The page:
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Home | Film Reviews | Cult Films | Film Review: The Legend of Billie Jean (1985)

Film Review: The Legend of Billie Jean (1985)



A Texas teenager cuts her hair short and becomes an outlaw martyr with her brother and friends.


One of the true 1985 essential films of that year, “The Legend of Billie Jean” is a movie that has taken quite some time to arrive for viewers (let alone bluray). The DVD itself wasn’t released until year 2011 with its bluray finally shelving in 2014.


I tend to place this film into a “cult” film category, however it is actually better classified somewhere between a “guilty pleasure-remembered-film’ and stereotypical-80s-formula-driven movie. With that said, I still enjoy watching this film over and over again. It’s a film with charm, a cheer-for-the-hero story and a film full of 80’s interest points.

Viewers will quickly make note of a very young Christian Slater co-starring with actress Helen Slater (who is not related despite identical last names) an actress we would come to see take on the role of “Super girl” (just 1 year prior). Helen plays the lead role of Bill Jean Davy and does quite well in her Joan-of-Arc-esque style performance.

The premise here is played out in a very structured, but derivative storyline. Billy Jean and her brother Binx (Christian Slater) are simply minding their own business before being taunted by some of the local teen ass holes from town. A conflict ensues, Binx gets his motorbike ripped off and gets beaten up later that night as he tries to reclaim it back.


With bike back in possession, Binx is found bruised as his badly vandalized motor scooter sits outside their trailer. Billie Jean approaches Hubie Pyatt (Barry Tubb), the boy responsible at his workplace with an estimate of $608 in repair costs.

The father Mr. Pyatt (Richard Bradford), the business man of the family makes an attempt at giving Billie Jean the cash while also expecting a “pay as you service me in return” agreement. The situation gets out of hand resulting in Mr. Pyatt getting shot from his own pistol.

From this point forward it becomes a manhunt for the shooters who are out on the road homeless and now becoming overnight heroes due to the media attention they have received. Detective Ringwald who failed to show interest initially now has to deal with the roads not taken.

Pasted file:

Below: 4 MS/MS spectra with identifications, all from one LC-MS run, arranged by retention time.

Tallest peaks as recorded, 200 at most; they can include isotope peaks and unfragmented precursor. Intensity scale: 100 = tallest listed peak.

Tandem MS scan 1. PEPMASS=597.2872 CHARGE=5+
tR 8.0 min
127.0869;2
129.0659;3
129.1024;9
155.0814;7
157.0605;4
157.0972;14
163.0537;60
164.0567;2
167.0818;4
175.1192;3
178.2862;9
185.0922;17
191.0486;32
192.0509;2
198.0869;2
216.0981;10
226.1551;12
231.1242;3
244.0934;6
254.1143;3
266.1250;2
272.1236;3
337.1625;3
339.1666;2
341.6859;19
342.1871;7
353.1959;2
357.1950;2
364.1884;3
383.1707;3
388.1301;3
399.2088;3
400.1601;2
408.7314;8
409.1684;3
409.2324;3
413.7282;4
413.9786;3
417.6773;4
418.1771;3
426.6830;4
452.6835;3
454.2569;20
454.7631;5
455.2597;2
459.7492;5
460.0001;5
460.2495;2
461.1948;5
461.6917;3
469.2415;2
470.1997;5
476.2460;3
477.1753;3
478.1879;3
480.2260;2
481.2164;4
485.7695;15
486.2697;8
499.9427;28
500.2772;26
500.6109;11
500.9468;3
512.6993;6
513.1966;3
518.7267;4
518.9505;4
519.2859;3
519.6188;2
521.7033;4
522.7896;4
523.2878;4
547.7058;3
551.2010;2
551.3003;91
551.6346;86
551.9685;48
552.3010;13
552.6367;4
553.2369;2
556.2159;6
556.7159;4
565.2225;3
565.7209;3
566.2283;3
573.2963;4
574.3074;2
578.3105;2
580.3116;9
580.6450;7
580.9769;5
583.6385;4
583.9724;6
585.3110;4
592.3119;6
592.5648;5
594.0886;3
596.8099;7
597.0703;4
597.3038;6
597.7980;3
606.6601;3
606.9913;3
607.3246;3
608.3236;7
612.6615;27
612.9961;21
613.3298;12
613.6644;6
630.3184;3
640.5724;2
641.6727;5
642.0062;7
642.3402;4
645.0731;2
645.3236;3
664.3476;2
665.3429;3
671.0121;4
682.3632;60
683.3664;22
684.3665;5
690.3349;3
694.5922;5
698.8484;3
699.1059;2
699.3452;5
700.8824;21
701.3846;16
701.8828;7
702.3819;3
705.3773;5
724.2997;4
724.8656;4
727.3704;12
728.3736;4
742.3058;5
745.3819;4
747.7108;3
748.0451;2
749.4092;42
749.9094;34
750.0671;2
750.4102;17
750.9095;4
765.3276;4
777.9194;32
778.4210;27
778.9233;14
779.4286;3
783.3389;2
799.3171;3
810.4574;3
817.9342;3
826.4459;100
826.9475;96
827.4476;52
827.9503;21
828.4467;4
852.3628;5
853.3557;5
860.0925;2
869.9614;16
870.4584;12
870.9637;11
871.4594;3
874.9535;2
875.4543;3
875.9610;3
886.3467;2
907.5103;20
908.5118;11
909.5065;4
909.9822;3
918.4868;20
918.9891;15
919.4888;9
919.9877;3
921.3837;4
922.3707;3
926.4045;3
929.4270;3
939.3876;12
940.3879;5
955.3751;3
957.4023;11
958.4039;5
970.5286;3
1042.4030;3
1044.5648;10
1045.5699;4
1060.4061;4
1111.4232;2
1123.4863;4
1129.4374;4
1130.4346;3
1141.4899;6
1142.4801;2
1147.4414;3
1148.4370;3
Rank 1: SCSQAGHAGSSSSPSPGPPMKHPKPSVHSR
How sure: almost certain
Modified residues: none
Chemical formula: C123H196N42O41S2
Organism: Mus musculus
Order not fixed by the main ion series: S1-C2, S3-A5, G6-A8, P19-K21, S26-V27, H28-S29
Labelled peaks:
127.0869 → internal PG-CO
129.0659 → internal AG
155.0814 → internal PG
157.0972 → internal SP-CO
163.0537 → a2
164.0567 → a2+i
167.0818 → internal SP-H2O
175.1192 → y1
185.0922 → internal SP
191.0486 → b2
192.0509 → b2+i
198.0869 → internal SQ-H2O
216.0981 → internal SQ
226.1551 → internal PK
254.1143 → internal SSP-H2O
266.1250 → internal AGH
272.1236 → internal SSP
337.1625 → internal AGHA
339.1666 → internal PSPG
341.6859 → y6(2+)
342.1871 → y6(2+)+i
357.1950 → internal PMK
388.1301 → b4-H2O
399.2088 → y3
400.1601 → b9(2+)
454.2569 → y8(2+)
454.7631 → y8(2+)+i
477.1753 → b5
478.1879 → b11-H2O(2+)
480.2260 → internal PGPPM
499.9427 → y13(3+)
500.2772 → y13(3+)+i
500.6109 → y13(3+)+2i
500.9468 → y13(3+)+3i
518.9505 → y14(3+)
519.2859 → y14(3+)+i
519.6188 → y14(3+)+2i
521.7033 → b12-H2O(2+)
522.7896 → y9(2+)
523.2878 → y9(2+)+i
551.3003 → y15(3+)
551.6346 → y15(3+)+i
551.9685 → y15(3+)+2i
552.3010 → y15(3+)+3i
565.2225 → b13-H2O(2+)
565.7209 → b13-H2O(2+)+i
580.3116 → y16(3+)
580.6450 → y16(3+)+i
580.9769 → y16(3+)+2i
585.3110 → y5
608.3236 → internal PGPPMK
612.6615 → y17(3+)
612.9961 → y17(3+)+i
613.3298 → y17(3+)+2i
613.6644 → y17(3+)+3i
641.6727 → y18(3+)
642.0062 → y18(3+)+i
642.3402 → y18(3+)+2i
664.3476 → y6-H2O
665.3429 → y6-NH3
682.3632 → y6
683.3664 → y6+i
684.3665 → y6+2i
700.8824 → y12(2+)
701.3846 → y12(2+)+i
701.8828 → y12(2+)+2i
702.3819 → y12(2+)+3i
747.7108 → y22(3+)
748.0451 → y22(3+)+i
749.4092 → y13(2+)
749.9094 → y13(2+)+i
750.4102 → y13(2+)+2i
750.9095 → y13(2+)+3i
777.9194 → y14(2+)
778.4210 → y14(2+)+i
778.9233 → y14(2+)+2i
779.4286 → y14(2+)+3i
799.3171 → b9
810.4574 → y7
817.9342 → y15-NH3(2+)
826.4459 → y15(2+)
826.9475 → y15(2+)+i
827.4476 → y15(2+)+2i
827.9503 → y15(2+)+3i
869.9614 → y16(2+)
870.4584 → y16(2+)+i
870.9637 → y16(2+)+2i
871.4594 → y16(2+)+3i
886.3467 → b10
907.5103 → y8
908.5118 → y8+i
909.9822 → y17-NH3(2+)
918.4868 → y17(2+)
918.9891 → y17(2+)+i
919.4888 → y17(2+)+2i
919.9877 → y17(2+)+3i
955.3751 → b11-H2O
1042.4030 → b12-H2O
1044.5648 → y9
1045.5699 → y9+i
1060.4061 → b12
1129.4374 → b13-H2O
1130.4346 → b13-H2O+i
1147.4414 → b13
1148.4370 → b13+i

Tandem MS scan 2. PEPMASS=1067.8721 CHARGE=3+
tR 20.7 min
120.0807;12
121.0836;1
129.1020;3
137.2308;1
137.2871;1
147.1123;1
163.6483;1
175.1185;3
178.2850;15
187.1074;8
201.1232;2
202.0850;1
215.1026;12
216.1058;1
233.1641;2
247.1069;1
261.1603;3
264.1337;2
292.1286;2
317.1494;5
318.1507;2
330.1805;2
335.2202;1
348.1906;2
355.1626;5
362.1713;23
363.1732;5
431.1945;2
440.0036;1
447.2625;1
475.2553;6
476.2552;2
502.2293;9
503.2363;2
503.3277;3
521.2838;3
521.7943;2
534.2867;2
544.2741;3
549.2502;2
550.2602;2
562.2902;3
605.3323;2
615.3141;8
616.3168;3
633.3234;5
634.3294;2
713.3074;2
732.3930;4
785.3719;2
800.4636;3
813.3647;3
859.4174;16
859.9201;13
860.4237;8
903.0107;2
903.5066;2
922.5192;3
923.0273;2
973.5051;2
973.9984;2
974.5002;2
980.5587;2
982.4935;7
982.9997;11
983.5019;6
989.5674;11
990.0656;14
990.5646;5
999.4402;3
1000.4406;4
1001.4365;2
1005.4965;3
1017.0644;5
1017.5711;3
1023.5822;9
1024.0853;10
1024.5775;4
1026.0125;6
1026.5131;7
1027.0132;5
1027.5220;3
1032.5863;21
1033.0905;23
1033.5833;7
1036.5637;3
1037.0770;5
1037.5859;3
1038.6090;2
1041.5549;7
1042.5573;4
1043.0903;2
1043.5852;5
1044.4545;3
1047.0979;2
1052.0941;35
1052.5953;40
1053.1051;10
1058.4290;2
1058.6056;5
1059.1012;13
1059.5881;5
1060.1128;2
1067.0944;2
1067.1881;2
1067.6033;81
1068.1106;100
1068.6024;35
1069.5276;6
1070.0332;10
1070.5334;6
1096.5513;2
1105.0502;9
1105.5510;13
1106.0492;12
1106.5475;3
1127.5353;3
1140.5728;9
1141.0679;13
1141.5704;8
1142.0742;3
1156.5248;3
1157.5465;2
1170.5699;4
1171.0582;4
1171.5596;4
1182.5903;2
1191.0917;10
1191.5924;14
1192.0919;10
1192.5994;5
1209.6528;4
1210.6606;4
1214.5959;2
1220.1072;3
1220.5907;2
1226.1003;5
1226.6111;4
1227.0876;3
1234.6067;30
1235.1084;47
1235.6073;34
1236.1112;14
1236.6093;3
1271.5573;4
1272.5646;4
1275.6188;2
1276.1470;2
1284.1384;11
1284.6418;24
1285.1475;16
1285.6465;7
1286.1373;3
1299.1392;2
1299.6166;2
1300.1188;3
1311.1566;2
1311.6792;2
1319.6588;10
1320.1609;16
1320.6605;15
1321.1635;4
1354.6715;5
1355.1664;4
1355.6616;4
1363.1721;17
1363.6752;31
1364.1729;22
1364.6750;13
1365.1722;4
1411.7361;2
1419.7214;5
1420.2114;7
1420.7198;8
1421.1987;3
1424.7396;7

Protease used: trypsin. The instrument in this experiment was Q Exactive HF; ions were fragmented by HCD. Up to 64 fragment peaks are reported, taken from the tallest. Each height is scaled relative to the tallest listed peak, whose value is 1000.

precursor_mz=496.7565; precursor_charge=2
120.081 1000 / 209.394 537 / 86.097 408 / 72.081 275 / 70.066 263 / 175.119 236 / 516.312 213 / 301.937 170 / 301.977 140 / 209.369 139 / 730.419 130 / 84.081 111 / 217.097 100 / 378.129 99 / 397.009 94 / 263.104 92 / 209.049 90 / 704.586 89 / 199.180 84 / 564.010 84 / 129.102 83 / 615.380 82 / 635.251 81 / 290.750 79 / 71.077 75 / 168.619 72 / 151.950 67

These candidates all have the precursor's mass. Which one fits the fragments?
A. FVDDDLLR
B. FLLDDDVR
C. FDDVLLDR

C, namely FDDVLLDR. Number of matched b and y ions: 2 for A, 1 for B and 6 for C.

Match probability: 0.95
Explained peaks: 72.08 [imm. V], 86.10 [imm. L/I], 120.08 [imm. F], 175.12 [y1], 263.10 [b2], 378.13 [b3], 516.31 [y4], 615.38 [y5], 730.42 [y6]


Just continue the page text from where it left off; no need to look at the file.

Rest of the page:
“The Legend of Billie Jean” feels formula-driven in its plotlines which was common in alot of 80s films (note: a similar “on the run” plot can be found in the movie “Wisdom”. Essentially we have a female protagonist who gets into trouble when she stands up for herself and her brother against the neighborhood bully. We have the “run and chase” premise that elevates our heroes despite their running from the law beginnings. We also have the true antagonist father who appears to be even more corrupt than his knuckle-head son.

These elements create a “root-for” atmosphere for our main characters with is sensationalized by the media, local reactions and coverage during the whole ordeal. Not unlike “Natural born Killers” we have a formula that works due to its final act which favors our outlaw heroes. During the who event, the audience is privy to the true story and events which occurred that support this flee and run foundation. Now top this all with a reoccurring Pat Benatar song playing in the background and one hot little main actress. This is why this film works and has stayed in some of our minds over the year. It’s got elements that seem iconic now which were at the time just status quo.


I found this film a blast to watch. It has a token “feel-good” sense to it and works its acts like a master-script that was designed to do well. Helen Slater looks stunning whether in long hillbilly braids or her second act modern warrior short-cut-do. Christian Slater also plays a great supporting role despite not being quite the “Jack Nicholson sounding clone” he later becomes. If your on the fence on this one, it’s worth the pickup. That Benatar song will be playing in your head long after.



The Legend of Billie Jean (1985) is now available from Mill Creek Entertainment on bluray!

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